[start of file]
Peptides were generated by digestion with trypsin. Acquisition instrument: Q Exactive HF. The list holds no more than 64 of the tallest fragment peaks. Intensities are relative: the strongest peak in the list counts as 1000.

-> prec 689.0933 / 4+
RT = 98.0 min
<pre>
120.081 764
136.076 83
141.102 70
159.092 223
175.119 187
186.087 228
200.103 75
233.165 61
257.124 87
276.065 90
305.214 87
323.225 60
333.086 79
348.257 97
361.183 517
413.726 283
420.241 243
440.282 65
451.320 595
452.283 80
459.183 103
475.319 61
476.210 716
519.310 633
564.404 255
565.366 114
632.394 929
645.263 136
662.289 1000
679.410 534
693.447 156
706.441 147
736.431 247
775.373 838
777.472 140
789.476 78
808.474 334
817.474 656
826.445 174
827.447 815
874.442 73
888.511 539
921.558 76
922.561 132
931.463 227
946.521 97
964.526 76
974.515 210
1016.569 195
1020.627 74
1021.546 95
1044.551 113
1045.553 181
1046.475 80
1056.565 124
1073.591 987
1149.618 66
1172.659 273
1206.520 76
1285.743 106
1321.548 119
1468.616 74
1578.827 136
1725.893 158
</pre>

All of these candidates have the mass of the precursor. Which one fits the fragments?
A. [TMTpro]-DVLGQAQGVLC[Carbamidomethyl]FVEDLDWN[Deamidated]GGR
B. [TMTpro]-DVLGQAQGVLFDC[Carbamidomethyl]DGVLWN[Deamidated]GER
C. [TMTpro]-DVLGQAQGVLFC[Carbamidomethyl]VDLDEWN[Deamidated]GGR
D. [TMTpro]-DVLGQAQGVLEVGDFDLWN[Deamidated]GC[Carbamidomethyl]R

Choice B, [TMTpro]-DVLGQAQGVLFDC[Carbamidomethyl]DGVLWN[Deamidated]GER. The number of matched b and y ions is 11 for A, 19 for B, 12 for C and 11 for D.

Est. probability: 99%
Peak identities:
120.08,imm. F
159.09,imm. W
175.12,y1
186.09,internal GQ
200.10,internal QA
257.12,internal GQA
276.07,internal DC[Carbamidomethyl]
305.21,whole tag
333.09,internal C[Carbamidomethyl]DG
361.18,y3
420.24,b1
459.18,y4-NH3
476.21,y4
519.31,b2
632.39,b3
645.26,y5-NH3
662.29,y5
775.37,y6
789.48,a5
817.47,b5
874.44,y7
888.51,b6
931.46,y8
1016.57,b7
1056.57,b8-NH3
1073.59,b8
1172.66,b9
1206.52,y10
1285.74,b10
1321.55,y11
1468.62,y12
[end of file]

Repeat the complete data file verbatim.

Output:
Peptides were generated by digestion with trypsin. Acquisition instrument: Q Exactive HF. The list holds no more than 64 of the tallest fragment peaks. Intensities are relative: the strongest peak in the list counts as 1000.

-> prec 689.0933 / 4+
RT = 98.0 min
<pre>
120.081 764
136.076 83
141.102 70
159.092 223
175.119 187
186.087 228
200.103 75
233.165 61
257.124 87
276.065 90
305.214 87
323.225 60
333.086 79
348.257 97
361.183 517
413.726 283
420.241 243
440.282 65
451.320 595
452.283 80
459.183 103
475.319 61
476.210 716
519.310 633
564.404 255
565.366 114
632.394 929
645.263 136
662.289 1000
679.410 534
693.447 156
706.441 147
736.431 247
775.373 838
777.472 140
789.476 78
808.474 334
817.474 656
826.445 174
827.447 815
874.442 73
888.511 539
921.558 76
922.561 132
931.463 227
946.521 97
964.526 76
974.515 210
1016.569 195
1020.627 74
1021.546 95
1044.551 113
1045.553 181
1046.475 80
1056.565 124
1073.591 987
1149.618 66
1172.659 273
1206.520 76
1285.743 106
1321.548 119
1468.616 74
1578.827 136
1725.893 158
</pre>

All of these candidates have the mass of the precursor. Which one fits the fragments?
A. [TMTpro]-DVLGQAQGVLC[Carbamidomethyl]FVEDLDWN[Deamidated]GGR
B. [TMTpro]-DVLGQAQGVLFDC[Carbamidomethyl]DGVLWN[Deamidated]GER
C. [TMTpro]-DVLGQAQGVLFC[Carbamidomethyl]VDLDEWN[Deamidated]GGR
D. [TMTpro]-DVLGQAQGVLEVGDFDLWN[Deamidated]GC[Carbamidomethyl]R

Choice B, [TMTpro]-DVLGQAQGVLFDC[Carbamidomethyl]DGVLWN[Deamidated]GER. The number of matched b and y ions is 11 for A, 19 for B, 12 for C and 11 for D.

Est. probability: 99%
Peak identities:
120.08,imm. F
159.09,imm. W
175.12,y1
186.09,internal GQ
200.10,internal QA
257.12,internal GQA
276.07,internal DC[Carbamidomethyl]
305.21,whole tag
333.09,internal C[Carbamidomethyl]DG
361.18,y3
420.24,b1
459.18,y4-NH3
476.21,y4
519.31,b2
632.39,b3
645.26,y5-NH3
662.29,y5
775.37,y6
789.48,a5
817.47,b5
874.44,y7
888.51,b6
931.46,y8
1016.57,b7
1056.57,b8-NH3
1073.59,b8
1172.66,b9
1206.52,y10
1285.74,b10
1321.55,y11
1468.62,y12